Making the Best of a Distanced Thanksgiving 2020 Style
We invited Kim Concra, LDN from Cape Cod Cooperative Extension to talk with us about keeping our nutrition on track during the Holidays because, let's face it, under normal circumstances we overeat at this time of the year!
Can you believe Thanksgiving is this week? I cannot believe how quickly this holiday happened! It feels as if we went from zero to 100 this fall! This has been a tumultuous year for all of us, and the main hope for the holiday season is to consider those around our table and those from a distance - how they teach, inspire and enrich our lives; and how thankful we are for them to be a part of our existence. These tips, tricks and swaps, however clever, aren’t necessary to enjoy a holiday meal. Wether or not you decide to implement some of Kim’s substitutions or not, guilt should never have a seat at the table.
Appetizers & Snacks
When it comes to appetizers and snacks to hold us over while the main course cooks, a good rule of thumb is to go for the rainbow! Use the social moments before the sit-down to get your vitamins in! Pair vegetables with cruit d’ete; lighter cheese options and beans can make great dips; and some Cape Cod classics like shrimp cocktail or oysters are both low in calories and fat, while rich in protein and minerals! Bean Dips can be as easy as pureeing a can of rinsed beans and adding salsa, prepared pesto, or even pureed cooked beet!
Kim’s light cheese dip option
½ c. fat-free sour cream
8 ounces fat-free/reduced fat cream cheese
1T. Dried herbs (try dill, oregano, basil, thyme, chervil)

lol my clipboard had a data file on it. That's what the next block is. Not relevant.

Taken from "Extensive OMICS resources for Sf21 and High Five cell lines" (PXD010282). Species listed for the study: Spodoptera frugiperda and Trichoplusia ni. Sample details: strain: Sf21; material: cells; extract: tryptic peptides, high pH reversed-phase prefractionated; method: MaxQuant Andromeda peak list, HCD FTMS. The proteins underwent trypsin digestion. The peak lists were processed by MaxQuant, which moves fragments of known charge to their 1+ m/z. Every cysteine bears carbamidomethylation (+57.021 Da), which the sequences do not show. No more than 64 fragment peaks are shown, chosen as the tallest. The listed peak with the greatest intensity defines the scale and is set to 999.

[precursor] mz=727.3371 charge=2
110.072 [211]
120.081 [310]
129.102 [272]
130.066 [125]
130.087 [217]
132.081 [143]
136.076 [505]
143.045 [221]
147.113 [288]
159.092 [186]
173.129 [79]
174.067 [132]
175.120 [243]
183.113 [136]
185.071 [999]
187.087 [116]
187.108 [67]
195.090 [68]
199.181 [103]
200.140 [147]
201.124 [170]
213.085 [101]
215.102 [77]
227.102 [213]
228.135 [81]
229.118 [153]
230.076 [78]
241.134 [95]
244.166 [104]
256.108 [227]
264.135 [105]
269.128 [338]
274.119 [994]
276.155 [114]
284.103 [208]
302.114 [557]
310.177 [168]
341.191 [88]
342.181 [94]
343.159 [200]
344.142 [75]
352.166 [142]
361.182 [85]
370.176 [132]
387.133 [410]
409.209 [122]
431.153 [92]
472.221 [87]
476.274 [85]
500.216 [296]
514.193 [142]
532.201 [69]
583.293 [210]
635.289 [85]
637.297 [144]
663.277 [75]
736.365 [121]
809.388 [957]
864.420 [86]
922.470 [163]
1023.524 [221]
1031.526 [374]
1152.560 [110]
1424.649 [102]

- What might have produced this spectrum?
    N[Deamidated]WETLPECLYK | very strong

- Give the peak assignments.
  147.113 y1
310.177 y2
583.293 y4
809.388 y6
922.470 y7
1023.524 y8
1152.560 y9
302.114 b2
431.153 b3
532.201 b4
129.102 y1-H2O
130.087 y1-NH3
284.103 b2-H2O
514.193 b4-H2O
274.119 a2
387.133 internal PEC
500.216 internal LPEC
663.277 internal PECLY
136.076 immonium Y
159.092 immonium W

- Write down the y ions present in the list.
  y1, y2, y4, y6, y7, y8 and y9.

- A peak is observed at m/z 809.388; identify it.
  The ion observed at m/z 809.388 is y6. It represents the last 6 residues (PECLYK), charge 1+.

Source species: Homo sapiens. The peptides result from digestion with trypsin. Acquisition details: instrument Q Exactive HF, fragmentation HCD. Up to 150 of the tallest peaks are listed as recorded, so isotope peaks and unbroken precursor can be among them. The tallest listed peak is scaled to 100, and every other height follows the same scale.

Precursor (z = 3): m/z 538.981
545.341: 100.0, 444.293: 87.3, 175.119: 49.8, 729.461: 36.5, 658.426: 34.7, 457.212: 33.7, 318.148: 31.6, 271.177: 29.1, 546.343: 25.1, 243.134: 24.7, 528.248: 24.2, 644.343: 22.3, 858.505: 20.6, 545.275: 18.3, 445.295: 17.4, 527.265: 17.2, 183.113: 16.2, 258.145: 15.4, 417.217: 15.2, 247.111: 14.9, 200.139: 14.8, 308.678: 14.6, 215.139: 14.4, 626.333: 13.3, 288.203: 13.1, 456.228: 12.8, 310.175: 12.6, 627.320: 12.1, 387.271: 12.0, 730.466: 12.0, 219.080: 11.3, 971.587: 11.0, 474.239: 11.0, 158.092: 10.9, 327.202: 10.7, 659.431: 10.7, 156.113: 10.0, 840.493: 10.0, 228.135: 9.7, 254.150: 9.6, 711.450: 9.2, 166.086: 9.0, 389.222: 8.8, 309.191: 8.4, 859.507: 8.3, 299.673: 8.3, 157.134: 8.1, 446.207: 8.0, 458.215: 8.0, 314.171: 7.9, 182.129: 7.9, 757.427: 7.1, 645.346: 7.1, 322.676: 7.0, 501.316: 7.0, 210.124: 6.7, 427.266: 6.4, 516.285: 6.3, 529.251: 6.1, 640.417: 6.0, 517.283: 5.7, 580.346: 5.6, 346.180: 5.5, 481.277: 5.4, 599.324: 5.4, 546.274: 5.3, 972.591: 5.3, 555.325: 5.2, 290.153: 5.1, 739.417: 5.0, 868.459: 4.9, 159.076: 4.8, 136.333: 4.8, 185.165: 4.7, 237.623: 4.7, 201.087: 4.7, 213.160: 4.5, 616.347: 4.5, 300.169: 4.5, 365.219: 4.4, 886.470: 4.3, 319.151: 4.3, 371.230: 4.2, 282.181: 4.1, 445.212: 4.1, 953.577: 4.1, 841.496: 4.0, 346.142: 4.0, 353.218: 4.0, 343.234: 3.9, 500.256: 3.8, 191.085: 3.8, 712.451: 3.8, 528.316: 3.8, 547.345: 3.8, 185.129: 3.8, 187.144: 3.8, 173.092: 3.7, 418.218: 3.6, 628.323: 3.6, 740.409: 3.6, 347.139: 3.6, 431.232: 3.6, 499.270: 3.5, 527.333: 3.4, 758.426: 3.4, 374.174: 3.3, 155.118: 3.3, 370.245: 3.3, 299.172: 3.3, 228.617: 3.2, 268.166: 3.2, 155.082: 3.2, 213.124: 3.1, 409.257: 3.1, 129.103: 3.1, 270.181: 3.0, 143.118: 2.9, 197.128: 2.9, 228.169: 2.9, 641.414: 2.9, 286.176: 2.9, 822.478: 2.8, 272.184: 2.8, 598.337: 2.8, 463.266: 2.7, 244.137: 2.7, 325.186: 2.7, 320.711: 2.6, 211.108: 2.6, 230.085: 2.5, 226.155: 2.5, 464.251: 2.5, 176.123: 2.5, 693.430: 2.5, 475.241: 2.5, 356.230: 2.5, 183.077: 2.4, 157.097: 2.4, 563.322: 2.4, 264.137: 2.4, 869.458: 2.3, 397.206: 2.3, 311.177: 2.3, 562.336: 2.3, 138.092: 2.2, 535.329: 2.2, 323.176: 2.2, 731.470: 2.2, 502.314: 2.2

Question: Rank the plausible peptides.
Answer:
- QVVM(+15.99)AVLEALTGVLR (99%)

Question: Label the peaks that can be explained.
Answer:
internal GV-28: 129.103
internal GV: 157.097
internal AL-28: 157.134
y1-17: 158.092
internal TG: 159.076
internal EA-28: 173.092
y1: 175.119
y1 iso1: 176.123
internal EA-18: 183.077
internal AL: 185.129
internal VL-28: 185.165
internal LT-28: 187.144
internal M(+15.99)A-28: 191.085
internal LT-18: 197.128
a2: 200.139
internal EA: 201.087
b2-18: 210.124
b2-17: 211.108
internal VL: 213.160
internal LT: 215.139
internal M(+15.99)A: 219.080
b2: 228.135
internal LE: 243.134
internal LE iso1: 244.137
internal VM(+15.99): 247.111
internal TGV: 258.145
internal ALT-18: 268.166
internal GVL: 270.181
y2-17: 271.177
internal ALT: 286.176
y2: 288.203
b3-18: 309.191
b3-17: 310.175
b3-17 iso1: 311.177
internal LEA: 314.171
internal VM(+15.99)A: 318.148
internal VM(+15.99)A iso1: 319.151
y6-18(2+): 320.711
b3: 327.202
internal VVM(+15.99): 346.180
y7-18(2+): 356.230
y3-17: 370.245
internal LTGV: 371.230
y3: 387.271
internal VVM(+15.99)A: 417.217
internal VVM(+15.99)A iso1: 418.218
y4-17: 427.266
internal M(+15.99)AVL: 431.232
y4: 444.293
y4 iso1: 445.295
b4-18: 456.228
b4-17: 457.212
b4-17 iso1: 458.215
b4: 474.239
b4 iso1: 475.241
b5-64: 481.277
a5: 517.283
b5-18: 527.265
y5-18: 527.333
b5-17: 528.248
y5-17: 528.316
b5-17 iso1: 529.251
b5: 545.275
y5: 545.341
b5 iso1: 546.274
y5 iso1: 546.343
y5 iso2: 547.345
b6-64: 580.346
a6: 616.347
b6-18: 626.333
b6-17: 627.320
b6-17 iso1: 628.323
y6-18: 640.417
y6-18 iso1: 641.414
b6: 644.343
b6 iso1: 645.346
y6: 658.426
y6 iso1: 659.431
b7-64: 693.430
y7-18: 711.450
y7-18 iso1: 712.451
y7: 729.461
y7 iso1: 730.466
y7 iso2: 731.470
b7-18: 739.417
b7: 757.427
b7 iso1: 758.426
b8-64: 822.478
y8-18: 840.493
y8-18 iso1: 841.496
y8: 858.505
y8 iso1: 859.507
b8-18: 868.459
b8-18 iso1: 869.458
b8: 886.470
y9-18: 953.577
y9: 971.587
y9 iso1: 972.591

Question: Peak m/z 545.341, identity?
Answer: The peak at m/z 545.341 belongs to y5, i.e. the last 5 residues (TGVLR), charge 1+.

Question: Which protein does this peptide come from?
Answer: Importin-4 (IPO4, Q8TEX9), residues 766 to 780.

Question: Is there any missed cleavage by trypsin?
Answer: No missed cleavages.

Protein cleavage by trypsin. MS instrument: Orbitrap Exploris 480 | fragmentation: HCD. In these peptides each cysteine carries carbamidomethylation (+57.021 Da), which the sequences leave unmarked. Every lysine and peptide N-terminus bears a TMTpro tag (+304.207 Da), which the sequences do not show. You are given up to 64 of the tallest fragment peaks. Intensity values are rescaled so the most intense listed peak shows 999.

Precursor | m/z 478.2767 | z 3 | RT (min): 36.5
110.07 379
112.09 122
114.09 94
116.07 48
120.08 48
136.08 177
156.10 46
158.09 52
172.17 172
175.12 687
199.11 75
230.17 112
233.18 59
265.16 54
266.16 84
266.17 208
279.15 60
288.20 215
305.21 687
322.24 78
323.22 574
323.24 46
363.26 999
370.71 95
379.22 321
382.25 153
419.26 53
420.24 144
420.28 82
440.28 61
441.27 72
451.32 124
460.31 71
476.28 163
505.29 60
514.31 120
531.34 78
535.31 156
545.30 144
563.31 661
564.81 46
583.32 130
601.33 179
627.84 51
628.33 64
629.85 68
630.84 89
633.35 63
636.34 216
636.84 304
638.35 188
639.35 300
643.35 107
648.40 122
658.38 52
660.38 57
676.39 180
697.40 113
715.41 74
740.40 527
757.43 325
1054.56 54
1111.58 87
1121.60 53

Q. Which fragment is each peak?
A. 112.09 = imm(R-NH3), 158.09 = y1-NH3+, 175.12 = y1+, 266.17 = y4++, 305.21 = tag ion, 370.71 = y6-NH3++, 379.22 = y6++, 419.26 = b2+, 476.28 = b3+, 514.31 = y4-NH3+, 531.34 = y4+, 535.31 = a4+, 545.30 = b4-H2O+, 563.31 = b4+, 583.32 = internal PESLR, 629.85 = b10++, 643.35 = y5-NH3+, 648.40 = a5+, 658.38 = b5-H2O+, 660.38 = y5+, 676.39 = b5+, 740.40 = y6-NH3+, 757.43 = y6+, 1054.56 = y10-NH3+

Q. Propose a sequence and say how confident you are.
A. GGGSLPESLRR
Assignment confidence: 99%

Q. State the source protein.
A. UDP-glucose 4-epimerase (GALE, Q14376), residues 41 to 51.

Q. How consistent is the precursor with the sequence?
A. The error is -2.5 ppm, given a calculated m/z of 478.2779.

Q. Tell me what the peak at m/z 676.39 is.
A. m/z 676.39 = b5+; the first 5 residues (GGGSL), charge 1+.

Arguably the favorite part of the meal for so many of us, a few quick switches can ward off that “food coma” feeling:
Lower fat gravy
Skim the fat and thicken with a water and cornstarch mix.
If your home is like ours and can never get enough gravy, try adding low fat canned broth to help it go further!
Add lots of diced vegetables cooked in a touch of oil
Add broth to moisten in place of butter.
Add chopped apple, dried cranberries and a handful of chopped nuts for a rich, fall - inspired holiday taste.
Serve at least two steamed, baked or roasted vegetables to balance the fat and add fiber to your meal
The Main Course
Whether you’re a turkey purist or your family prefers an alternate protein, there are a couple of tips for turkey or ham to ensure the delicious main is the star of the meal,
Watch out for turkeys pumped up with high fat, high sodium solutions
The thaw law: never thaw the turney on the counter! Insead, allow it to thaw in the fridge a couple of days prior to the big dinner! In a pinch, you can also place the bird in a large, deep bowl in the sink and run cold water over it
Cook turkey until at least 165 degrees F - this means a stuffed bird needs to be that temp inside, too! Be aware if you’re planning on cooking your stuffing within the turkey.
Buy 98% lean spiral hams and rinse before cooking to remove additional sodium
Keep to a 3 ounce portion and fill up on lower sodium side dishes